If we can't come up with anything tangible, let us at the very least treat the people around us like we'd treat our own - if nothing else, just respect, a smile and greeting while passing a stranger in the street... be ignorant of their social standing, or whether they speak the Queen's English or Gompo's or West Bank's for that matter... cos it's the little (BIG) things that count, like attitude, and it's those things that will have a lasting impact.  The catch is to do it even if you're the only one.
    Sometimes we do the folk around us no favours by our efforts, we can't throw money at this issue - there are just too many people standing around waiting to grab every cent you throw (no, i'm not just talking begging and car guards, I'm talking wonderful new government projects - when the education system and health system is failing)...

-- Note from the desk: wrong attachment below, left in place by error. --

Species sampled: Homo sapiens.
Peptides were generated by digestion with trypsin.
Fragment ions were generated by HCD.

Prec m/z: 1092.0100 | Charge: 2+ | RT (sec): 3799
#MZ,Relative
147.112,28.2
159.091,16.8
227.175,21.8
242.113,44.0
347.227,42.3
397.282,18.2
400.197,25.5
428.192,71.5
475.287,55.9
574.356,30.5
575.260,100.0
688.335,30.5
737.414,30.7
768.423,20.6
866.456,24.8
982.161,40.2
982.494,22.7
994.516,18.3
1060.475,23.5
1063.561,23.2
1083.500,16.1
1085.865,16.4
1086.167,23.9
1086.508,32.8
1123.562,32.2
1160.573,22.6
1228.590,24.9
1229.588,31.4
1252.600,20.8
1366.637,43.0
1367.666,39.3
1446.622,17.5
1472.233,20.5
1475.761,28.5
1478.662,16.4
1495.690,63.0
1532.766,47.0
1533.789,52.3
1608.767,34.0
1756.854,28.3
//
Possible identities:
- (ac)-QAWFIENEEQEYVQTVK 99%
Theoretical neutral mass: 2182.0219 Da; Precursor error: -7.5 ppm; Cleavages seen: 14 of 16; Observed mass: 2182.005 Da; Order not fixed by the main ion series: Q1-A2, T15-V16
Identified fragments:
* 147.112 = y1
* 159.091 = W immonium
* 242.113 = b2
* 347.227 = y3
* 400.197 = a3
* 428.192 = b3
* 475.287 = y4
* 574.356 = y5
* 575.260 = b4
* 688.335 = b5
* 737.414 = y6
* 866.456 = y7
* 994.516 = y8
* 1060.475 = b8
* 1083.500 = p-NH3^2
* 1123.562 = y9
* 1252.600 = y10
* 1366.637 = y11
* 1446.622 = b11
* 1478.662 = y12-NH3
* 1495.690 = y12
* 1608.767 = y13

Ultimately I have hope for the next generation.  I'm talking black South Africans and white South Africans who have only known Apartheid from a history lesson POV.  With *educated* youth moving up the ranks, the approach will change, as will attitudes around us.  Suspicion will fade, as will the jaded outlook we've all got so sick of hearing...
    That said, the real worry is the sheer numbers of disenfranchised around us who expected more from a government they voted in.  If we look back at Europe and the last two world wars, it becomes obvious that Africa, and South Africa in particular, is experiencing some of that "I'd rather have a tinpot dictator who says what I want to hear than a society that grows further apart every year on the social scale".  It's easy to convince a disenfranchised people to vote you in if you say the right stuff - it's  not like they have anything to lose!